Still, the Security Council could not act over the objections of Russia and China, and last week’s "Friends of Syria" meeting struggled to find a workable path forward. The limitations of international diplomatic efforts have driven the rising calls for military intervention. It is difficult to watch the deaths of so many Syrians, and frightening to envision the internal and regional consequences of an extended, full-scale civil war. But none of the proposed military actions seem likely to either protect Syrian civilians or hasten the regime’s fall. International military action at this point seems more likely to fuel even worse fighting, while helping the Syrian regime to rally domestic opposition to a foreign intervention. Arming the Syrian opposition, the most popular current proposal, is a potential nightmare given the disunity of the Syrian opposition, the immense military advantage enjoyed by regime forces, and the likely impact on those Syrians still backing the regime.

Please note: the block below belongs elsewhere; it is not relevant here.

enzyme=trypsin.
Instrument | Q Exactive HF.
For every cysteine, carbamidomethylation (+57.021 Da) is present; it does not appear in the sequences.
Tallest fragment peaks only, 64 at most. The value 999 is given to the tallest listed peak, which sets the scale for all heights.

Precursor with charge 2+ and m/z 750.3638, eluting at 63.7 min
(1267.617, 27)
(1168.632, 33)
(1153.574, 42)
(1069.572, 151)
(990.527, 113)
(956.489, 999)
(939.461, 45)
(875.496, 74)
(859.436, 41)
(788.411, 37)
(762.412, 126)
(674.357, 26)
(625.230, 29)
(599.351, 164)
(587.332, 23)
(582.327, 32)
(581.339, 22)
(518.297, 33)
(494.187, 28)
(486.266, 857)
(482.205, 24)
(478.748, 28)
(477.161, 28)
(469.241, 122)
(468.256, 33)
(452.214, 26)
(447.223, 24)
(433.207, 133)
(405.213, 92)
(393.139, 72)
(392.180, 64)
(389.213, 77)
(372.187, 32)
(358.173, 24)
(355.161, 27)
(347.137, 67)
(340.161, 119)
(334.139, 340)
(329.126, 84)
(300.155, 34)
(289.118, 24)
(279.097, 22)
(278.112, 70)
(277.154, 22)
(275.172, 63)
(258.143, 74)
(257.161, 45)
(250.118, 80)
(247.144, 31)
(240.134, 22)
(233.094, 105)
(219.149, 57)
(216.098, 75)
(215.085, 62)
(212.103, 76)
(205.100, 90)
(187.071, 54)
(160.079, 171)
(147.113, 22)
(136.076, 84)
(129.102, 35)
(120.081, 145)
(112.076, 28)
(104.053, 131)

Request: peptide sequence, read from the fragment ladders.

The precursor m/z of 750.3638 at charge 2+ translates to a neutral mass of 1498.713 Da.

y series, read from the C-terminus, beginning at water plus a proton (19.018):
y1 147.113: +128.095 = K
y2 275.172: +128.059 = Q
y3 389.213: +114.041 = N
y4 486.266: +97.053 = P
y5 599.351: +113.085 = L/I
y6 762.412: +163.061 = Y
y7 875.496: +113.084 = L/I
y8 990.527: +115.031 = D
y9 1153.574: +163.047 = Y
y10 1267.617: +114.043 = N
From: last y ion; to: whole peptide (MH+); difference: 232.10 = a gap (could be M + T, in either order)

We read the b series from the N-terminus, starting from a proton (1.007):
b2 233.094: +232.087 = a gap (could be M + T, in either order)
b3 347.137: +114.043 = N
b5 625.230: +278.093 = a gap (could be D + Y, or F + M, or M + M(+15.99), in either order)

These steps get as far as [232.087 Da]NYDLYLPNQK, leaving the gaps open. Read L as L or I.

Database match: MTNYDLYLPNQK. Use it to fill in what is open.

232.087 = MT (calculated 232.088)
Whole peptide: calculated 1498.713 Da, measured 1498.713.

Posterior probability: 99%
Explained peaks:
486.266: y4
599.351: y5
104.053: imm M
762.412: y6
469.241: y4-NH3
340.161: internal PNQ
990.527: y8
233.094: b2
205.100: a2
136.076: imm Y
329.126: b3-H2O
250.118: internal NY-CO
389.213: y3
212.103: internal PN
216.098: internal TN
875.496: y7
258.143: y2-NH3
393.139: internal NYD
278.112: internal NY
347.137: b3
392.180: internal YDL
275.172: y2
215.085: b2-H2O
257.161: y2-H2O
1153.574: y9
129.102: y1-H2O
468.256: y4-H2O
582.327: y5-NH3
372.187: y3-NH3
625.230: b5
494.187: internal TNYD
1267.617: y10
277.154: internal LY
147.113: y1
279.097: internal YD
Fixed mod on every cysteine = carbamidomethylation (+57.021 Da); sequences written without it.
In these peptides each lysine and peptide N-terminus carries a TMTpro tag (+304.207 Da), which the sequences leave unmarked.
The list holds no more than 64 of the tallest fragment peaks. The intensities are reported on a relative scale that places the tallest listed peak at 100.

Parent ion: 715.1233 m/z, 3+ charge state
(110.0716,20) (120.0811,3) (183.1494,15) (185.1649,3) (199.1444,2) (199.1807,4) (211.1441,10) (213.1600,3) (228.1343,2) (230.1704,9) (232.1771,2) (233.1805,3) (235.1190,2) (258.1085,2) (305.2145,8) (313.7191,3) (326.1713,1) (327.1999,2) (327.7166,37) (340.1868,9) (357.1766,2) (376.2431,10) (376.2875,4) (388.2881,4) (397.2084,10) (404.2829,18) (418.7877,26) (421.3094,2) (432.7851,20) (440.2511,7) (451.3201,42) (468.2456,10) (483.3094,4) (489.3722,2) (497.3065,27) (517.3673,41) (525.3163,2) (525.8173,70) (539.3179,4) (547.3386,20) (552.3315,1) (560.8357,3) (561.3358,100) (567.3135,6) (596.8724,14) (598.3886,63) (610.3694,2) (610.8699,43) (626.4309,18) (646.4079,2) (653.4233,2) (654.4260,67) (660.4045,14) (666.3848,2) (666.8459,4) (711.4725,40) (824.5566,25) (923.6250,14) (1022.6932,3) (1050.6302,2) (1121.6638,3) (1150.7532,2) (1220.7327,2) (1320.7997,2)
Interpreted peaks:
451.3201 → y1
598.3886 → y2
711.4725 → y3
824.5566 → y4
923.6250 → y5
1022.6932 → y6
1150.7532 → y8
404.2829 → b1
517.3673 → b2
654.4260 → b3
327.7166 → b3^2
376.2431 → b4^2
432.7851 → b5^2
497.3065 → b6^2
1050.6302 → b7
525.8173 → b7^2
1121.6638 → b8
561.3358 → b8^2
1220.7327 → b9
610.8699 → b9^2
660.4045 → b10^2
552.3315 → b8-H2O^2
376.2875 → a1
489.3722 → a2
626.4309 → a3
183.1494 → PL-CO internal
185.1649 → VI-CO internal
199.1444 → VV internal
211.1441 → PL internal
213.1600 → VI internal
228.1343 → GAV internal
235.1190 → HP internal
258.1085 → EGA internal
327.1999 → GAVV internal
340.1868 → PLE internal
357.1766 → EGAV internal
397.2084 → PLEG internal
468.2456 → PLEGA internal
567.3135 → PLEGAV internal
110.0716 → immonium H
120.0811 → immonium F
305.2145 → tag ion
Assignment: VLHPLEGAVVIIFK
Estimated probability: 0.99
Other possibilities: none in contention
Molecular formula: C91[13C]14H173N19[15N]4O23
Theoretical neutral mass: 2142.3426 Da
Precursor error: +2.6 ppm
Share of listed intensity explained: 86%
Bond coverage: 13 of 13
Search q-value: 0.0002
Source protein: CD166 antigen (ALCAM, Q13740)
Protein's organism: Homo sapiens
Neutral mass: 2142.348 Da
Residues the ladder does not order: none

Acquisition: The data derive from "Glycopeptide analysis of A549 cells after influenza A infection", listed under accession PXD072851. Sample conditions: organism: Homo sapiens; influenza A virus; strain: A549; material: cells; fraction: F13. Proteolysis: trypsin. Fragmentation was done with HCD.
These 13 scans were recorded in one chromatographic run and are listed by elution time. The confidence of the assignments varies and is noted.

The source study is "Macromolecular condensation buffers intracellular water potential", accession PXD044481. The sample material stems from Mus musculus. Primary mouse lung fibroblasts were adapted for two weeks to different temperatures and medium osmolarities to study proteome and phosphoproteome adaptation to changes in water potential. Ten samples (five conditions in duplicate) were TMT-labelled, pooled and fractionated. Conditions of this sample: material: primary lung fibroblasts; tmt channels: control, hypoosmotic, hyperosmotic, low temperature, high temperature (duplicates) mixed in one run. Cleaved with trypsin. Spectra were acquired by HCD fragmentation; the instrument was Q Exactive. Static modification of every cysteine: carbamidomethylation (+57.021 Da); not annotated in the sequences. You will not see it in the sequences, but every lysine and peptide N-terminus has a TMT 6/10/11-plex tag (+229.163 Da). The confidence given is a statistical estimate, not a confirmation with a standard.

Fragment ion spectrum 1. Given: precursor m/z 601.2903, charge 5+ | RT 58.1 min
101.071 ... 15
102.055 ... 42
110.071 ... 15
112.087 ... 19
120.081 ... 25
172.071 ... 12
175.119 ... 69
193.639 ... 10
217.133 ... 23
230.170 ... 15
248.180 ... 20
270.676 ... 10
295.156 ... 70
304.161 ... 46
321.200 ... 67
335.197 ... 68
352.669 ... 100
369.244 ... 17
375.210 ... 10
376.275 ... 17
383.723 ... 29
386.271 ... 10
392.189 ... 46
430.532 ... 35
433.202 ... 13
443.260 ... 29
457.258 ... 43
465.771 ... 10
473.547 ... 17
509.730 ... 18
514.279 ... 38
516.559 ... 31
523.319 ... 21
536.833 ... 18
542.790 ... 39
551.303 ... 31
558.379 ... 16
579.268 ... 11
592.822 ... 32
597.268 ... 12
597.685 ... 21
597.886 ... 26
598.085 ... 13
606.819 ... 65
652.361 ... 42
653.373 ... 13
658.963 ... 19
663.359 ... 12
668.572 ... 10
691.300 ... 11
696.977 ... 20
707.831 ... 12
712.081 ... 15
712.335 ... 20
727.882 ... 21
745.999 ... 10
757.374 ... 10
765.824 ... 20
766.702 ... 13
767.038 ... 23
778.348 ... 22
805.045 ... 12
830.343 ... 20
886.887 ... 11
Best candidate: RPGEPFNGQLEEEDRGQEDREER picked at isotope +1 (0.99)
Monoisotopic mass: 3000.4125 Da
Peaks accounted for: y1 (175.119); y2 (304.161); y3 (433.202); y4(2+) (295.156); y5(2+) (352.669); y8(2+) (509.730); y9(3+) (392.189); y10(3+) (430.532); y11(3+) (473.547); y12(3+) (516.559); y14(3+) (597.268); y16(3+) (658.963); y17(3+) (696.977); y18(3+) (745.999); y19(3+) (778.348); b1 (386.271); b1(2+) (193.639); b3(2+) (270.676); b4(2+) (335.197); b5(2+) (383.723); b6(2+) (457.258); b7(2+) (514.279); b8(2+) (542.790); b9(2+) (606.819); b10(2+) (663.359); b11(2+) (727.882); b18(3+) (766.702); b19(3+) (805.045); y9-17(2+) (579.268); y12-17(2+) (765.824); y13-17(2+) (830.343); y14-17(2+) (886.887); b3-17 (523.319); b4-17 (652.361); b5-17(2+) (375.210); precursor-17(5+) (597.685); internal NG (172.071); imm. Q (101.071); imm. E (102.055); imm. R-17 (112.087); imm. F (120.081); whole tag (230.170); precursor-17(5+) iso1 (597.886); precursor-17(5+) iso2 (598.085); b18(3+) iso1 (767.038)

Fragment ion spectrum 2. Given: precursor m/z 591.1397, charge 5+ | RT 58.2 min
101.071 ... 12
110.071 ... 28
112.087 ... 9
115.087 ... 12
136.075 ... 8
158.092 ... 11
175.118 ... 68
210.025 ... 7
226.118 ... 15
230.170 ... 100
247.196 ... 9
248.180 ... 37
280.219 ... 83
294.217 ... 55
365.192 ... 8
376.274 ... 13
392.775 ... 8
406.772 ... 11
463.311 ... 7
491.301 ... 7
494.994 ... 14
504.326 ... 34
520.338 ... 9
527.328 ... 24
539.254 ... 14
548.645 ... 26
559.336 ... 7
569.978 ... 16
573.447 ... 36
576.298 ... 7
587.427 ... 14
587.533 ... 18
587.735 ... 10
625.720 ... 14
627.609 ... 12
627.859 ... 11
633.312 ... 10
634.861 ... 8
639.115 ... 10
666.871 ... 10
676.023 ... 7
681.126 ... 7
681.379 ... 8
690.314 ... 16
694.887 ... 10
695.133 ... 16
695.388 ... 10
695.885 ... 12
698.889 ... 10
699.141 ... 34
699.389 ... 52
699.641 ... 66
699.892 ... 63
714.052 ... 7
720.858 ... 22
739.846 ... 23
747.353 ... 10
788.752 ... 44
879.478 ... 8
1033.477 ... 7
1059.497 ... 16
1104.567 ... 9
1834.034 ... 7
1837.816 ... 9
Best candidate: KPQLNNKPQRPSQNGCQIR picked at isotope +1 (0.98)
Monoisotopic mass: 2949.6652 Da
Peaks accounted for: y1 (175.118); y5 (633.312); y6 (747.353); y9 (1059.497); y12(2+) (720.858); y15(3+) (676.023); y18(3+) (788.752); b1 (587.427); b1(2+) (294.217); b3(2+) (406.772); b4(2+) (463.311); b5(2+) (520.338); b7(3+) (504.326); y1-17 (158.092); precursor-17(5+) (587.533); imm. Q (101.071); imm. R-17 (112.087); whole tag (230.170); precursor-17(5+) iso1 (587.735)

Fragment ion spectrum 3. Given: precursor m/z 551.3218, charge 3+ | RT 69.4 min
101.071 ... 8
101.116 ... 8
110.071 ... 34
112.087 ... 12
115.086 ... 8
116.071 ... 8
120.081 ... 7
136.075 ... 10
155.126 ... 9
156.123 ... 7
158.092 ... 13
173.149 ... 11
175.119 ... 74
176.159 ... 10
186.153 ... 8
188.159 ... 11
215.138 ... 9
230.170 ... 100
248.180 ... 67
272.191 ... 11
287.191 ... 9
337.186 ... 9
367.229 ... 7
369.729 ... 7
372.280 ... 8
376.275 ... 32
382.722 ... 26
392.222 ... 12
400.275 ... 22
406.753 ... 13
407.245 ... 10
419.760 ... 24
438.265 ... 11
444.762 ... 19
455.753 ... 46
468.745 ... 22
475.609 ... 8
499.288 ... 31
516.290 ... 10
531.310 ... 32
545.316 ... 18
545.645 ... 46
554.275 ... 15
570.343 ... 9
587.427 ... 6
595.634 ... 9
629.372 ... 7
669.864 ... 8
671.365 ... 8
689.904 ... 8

But what then can be done? Some argue that the current levels of bloodshed outweigh any fears about the future and demand military action now. Others warn that an expanding proxy war inside of Syria is currently unavoidable, and argue that since the militarization of the Syrian opposition is inevitable it must be managed. Others argue for enhanced diplomatic pressure, sanctions, and the mobilization of the instruments of international justice. And some argue that Assad is still likely to survive and should be engaged in renewed dialogue about a political transition. These debates will continue to rage as the crisis grinds on. But whatever policy is adopted, the focus must be on protecting Syrian civilians and accelerating progress toward a meaningful political transition that includes all of Syria’s communities.
Uri Friedman is deputy managing editor at Foreign Policy. Before joining FP, he reported for the Christian Science Monitor, worked on corporate strategy for Atlantic Media, helped launch the Atlantic Wire, and covered international affairs for the site. A proud native of Philadelphia, Pennsylvania, he studied European history at the University of Pennsylvania and has lived in Barcelona, Spain and Geneva, Switzerland.| Passport |